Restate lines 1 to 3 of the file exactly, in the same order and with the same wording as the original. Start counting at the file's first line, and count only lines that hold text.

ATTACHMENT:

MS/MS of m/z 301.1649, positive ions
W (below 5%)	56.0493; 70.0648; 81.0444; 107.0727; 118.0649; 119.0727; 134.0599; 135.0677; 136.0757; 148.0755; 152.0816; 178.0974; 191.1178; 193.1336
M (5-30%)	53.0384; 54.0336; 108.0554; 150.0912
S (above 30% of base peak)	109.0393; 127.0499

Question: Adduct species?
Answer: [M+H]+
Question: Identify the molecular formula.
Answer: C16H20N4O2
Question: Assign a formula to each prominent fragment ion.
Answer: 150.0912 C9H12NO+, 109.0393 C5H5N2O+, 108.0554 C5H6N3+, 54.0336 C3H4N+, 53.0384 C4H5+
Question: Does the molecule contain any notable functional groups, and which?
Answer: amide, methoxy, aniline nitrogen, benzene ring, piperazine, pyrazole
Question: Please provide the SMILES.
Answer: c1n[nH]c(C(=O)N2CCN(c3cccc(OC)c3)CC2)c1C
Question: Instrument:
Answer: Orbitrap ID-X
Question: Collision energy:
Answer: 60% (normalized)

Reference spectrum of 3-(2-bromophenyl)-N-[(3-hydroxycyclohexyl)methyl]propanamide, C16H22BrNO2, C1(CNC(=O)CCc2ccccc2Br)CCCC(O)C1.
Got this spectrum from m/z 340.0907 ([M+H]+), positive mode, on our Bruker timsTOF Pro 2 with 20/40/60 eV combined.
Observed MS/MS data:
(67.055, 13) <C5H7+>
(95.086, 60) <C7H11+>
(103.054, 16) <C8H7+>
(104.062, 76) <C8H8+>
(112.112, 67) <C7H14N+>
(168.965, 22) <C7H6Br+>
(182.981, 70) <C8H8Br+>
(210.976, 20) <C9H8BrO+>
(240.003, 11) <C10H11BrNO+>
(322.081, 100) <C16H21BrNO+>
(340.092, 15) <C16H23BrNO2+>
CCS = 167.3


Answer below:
MS/MS of m/z 301.1649, positive ions
W (below 5%)	56.0493; 70.0648; 81.0444; 107.0727; 118.0649; 119.0727; 134.0599; 135.0677; 136.0757; 148.0755; 152.0816; 178.0974; 191.1178; 193.1336
M (5-30%)	53.0384; 54.0336; 108.0554; 150.0912